What is SIPC? Stanford Case Set to Challenge What is Eligible

Anyone with some type of broker account has seen the term, “Insured by SIPC” but what does that mean? Is it like your bank account being FDIC Insured? In short, No.  The “I” in SIPC is often confused for insurance, but it actually stands for Investor. The Securities Investor Protection Corporation otherwise known as SIPC has a pretty clear mission statement:

When a brokerage firm is closed due to bankruptcy or other financial difficulties and customer assets are missing, SIPC steps in as quickly as possible and, within certain limits, works to return customers’ cash, stock and other securities, and other customer property. Without SIPC, investors at financially troubled brokerage firms might lose their securities or money forever or wait for years while their assets are tied up in court.

Although not every investor is protected by SIPC, no fewer than 99 percent of persons who are eligible get their investments back from SIPC. From its creation by Congress in 1970 through December 2011, SIPC advanced $1.8 billion in order to make possible the recovery of $119.0 billion in assets for an estimated 767,000 investors.

SIPC Does Not Provide Insurance Against Bad Investments

The Securities Investor Protection Corporation was not created as an insurance policy against bad investments, but rather as a way to provide funds to individuals who have been financially injured by a broker-deal failing.  Wikipedia provides a perfect clarification on the topic,

SIPC does not insure the underlying value of the financial asset it protects. In other words, investors still bear the risk of the market. For example, if an investor buys 100 shares of XYZ company from a brokerage firm and the firm declares bankruptcy or merges with another, the 100 shares of XYZ still belong to the investor and should be recoverable. However, if the value of XYZ declines, SIPC does not insure the difference. In other words, the $500,000 limit is to protect against broker malfeasance, not poor investment decisions and changes in the market value of securities. In addition, SIPC may protect investors against unauthorized trades in their account, while the failure to execute a trade is not covered.

The SIPC does not even cover Fraud if the broker-dealer is still solvent.  Rather the SIPC gets involved when,

…a brokerage firm fails owing customers cash and securities that are missing from customer accounts, SIPC usually asks a federal court to appoint a trustee to liquidate the firm and protect its customers. With smaller brokerage firm failures, SIPC sometimes deals directly with customers.

There are also instances when SIPC would get involved for unauthorized trading in  your account.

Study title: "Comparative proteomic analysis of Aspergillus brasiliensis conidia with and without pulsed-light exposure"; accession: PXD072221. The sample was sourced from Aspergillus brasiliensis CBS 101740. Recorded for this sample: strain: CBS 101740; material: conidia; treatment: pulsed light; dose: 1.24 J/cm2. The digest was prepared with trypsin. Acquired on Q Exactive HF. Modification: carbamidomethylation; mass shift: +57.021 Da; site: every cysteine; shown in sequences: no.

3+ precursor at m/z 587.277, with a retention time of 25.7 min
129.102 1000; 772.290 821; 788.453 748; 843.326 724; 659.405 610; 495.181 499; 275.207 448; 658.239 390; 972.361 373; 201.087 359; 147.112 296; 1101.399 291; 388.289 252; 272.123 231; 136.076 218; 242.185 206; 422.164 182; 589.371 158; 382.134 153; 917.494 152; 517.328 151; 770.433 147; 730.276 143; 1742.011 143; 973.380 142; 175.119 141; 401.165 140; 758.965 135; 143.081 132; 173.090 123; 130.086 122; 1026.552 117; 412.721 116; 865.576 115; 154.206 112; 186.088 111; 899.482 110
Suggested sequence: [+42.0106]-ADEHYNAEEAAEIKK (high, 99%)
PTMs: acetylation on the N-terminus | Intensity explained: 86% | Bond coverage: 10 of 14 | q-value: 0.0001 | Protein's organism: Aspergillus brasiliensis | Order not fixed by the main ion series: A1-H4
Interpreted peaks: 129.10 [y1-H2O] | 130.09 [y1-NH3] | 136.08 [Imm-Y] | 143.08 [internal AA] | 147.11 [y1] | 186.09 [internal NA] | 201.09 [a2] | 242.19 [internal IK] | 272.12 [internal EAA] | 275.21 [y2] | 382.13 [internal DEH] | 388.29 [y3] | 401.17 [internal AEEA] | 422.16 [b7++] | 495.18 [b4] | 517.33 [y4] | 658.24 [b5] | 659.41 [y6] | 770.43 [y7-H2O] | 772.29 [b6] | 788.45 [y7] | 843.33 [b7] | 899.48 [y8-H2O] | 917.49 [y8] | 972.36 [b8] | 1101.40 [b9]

What are the SIPC Limits?

SIPC has both Eligibility Limits and Dollar Limits.

Dollar Limits of SIPC

SIPC coverage is limited to $500,000 per customer including up to $250,000 in pure cash.

Eligibility Limits of SIPC

According to FINRA,

SIPC covers notes, stocks, bonds, mutual fund and other investment company shares, and other registered securities. It does not cover instruments such as unregistered investment contracts, unregistered limited partnerships, fixed annuity contracts, currency, and interests in gold, silver, or other commodity futures contracts or commodity options.

Testing SIPC: Recent Case Involving SIPC Coverage

I was thinking about writing a post about SIPC when I saw an article in the April 2012 Investment Advisor Magazine titled, SIPC Fights SEC’s Stanford Suit written by Melanie Waddell that I thought was a perfect connection between pure definitions and an actual situation.

The facts of the case are superficially simple (aren’t they always “simple”):

  • Investors gave money to Allen Stanford allegedly knowing that the money was going to be moved from a broker-dealer covered entity to CDs in a Caribbean Bank (i.e. not a covered entity).
  • The investments turned out to be a ponzi scheme (interesting side note Mr. Stanford hasn’t please guilty yet – should lead to some exciting testimony)
  • The Securities and Exchange Commission wants SIPC to pay out those affected

When researching this post I was shocked to find that the SIPC created a website as a very public response to the SEC.  Their argument, which is pretty sound, is that,

    • This case is about investments in certificate of deposits (“CDs”) issued by the Stanford International Bank Ltd. in Antigua. Stanford International Bank Ltd. is an offshore bank: it is not a SIPC-member brokerage firm and has never been a SIPC member.
    • The Securities Investor Protection Act only covers the custodial function of a SIPC-member brokerage, by offering limited protection to customers against the loss of missing cash or securities when a SIPC-member brokerage firm is holding cash or securities for an investor but fails financially.
    • The Act does not authorize SIPC to protect monies invested with offshore banks or other firms that are not SIPC members. The Act also does not protect investors against a loss in value of a security, including because of mismanagement or fraud.
    • In addition, this case involves CDs that were delivered, not a situation in which a SIPC-member brokerage firm had custody of securities but failed before delivery could occur.

Granted it is from an industry source, but from Ms. Waddell’s article it seems that the SEC is simply trying to bully SIPC into paying up because their auditors missed the boat on yet another Ponzi Scheme.

Luckily most people do not run into SIPC all that often, but it is there to provide a little more protection to investors.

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